Goma and Gisenyi form a single conurbation that straddles the border between the Democratic Republic of Congo (DRC) and Rwanda. Thriving off the borderland environment, the Association des Petits Pétroliers du Nord Kivu (A.P.PE.NO.KI) is monopolizing the second-economy distribution of petrol in Goma, a commodity essential to the basic functioning of the city. This group has mirrored the Congolese state’s top-down political structure. Interaction between A.P.PE.NO.KI and local authorities occurs along a number of tiers that transect their respective hierarchies. I argue that this has led to a de facto institutional integration of the two. What results is a proliferation of domestic sovereignty that contributes to the ongoing fragmentation of the Congolese state.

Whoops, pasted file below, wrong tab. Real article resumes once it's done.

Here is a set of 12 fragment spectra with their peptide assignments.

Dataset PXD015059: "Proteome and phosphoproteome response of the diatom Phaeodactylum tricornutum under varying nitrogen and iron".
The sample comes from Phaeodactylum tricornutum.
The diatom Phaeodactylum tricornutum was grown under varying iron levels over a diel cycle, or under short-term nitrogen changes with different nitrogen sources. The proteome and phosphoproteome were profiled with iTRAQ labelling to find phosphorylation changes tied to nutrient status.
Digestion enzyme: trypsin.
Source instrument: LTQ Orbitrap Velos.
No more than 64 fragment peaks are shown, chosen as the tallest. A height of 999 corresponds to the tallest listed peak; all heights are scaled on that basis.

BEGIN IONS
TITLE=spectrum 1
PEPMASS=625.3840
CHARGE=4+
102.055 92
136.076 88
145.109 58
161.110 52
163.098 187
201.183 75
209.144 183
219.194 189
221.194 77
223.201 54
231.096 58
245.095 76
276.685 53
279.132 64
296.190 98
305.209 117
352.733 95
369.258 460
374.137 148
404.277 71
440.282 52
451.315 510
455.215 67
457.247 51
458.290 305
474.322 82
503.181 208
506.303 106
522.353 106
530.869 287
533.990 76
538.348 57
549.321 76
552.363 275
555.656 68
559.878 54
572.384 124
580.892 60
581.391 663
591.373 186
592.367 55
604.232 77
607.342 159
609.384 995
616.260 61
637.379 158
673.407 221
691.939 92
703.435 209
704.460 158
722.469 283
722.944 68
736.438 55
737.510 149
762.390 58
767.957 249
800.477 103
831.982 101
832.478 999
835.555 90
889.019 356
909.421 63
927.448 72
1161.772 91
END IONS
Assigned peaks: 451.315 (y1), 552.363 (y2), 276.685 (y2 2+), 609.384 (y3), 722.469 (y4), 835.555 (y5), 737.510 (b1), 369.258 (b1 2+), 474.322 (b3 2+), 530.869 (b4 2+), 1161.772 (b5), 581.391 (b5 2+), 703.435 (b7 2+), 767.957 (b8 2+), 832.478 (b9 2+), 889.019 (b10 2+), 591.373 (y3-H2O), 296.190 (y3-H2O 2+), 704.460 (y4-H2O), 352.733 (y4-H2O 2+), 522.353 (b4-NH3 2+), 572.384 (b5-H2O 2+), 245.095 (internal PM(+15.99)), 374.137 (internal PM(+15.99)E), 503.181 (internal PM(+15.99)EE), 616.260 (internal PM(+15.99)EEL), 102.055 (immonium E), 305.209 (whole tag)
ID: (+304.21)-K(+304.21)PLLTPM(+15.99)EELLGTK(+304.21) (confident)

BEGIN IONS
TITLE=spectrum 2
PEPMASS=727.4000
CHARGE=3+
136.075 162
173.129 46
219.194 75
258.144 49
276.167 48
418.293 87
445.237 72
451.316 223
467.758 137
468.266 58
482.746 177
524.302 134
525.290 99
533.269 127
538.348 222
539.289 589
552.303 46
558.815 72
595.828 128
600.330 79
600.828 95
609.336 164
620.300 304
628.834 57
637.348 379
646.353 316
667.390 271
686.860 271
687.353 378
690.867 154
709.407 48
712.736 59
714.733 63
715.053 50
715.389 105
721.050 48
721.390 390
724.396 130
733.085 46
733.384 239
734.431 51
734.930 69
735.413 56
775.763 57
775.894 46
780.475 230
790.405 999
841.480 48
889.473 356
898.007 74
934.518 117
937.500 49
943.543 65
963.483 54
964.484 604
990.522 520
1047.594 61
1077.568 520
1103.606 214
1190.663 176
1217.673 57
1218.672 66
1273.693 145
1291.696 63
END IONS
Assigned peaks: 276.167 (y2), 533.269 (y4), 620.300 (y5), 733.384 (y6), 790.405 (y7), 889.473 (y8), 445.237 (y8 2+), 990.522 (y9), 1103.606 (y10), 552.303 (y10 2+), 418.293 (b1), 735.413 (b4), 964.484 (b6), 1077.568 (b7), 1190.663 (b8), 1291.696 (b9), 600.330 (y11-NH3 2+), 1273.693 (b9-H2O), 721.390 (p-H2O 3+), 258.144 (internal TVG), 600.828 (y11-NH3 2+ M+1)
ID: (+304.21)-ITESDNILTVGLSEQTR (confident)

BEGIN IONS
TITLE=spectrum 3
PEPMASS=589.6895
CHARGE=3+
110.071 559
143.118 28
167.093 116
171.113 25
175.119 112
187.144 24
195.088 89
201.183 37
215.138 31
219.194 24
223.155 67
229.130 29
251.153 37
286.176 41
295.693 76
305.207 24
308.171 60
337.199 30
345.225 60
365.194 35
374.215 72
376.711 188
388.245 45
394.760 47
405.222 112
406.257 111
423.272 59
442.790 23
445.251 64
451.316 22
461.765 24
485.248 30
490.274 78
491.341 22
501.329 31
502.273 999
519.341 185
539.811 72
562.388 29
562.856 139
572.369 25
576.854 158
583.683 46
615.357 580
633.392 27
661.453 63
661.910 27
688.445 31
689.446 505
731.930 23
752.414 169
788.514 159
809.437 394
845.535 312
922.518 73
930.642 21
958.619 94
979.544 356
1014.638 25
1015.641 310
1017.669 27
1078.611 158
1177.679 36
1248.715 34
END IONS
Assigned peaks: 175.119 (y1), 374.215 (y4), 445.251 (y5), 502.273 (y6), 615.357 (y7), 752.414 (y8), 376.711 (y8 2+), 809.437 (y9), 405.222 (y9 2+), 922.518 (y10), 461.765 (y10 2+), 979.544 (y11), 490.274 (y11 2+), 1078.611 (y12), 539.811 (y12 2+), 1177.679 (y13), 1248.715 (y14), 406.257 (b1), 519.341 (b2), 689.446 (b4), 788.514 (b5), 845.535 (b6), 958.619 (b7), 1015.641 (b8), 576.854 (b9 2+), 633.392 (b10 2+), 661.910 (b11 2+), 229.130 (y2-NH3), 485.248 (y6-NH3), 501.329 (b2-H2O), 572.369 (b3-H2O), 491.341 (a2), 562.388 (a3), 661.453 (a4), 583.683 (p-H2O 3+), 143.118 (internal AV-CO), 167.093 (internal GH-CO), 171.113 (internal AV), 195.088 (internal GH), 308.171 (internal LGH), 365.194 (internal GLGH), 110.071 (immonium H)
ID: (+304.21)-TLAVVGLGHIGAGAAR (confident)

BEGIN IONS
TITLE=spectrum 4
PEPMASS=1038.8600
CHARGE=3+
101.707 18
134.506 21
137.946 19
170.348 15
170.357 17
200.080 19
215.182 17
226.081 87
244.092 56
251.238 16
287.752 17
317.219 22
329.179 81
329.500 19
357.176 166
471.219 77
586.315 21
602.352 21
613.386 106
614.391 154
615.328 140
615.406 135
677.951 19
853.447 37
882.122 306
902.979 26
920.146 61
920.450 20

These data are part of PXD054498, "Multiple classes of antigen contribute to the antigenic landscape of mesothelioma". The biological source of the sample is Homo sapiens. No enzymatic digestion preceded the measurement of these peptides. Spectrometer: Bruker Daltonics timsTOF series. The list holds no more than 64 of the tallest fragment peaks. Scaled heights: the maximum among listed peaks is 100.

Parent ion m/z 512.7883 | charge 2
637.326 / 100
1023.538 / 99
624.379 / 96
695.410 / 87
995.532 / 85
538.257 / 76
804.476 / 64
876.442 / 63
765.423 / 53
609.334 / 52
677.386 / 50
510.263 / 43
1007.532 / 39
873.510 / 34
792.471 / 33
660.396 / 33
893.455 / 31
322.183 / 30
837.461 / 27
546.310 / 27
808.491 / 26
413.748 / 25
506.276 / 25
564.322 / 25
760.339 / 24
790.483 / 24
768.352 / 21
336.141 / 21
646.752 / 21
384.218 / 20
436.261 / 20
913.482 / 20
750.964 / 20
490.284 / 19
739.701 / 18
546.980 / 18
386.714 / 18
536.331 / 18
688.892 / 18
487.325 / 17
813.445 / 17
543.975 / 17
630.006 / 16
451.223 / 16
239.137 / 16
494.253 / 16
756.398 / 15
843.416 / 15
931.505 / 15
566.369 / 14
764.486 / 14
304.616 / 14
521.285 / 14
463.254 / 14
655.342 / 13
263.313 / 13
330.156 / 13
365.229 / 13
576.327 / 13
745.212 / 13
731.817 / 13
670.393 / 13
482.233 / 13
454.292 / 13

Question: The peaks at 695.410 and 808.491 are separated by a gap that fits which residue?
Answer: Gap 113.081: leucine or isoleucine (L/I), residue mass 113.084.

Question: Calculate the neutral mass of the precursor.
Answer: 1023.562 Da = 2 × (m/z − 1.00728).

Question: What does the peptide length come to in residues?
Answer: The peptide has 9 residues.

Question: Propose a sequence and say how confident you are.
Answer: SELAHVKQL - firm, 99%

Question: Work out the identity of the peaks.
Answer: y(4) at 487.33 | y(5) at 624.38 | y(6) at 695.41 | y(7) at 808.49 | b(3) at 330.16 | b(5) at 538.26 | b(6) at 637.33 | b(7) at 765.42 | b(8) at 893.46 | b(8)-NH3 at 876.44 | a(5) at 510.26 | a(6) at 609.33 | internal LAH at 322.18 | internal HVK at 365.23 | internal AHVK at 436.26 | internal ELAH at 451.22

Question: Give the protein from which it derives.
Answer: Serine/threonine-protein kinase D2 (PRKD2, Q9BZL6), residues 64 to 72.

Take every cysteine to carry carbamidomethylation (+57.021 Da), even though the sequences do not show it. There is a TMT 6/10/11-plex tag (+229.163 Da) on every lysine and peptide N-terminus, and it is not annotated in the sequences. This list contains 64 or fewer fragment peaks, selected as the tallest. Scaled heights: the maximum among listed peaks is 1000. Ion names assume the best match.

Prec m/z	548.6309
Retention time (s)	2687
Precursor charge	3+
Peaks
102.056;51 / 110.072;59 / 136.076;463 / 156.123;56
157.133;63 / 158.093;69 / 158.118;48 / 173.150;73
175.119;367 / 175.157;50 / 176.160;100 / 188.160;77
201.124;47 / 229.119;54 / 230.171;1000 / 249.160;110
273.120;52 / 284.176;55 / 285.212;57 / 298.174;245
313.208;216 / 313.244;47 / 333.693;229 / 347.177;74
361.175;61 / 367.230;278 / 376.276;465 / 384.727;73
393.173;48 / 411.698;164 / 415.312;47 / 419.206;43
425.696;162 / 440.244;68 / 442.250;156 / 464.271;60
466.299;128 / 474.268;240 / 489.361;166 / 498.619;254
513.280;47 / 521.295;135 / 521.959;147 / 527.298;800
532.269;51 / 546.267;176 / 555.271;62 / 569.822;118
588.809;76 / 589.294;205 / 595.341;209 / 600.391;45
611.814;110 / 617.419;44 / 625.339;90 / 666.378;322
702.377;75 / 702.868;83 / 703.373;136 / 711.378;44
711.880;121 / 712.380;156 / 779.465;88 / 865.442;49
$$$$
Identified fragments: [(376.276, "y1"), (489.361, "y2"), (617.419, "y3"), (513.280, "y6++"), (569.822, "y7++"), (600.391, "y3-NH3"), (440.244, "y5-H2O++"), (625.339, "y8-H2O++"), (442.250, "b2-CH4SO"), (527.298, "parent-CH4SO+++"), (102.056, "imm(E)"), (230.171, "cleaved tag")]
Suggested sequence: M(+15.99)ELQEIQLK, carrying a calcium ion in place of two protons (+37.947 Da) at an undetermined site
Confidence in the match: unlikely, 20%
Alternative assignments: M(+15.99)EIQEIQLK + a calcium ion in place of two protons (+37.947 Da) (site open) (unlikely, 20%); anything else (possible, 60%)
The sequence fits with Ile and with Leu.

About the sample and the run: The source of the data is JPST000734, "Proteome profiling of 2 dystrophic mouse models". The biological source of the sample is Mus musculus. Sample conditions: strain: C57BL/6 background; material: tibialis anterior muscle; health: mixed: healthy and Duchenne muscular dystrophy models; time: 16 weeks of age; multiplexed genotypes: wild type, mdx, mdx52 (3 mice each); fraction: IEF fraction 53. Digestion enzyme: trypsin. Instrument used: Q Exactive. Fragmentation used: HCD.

- Democratic Republic of Congo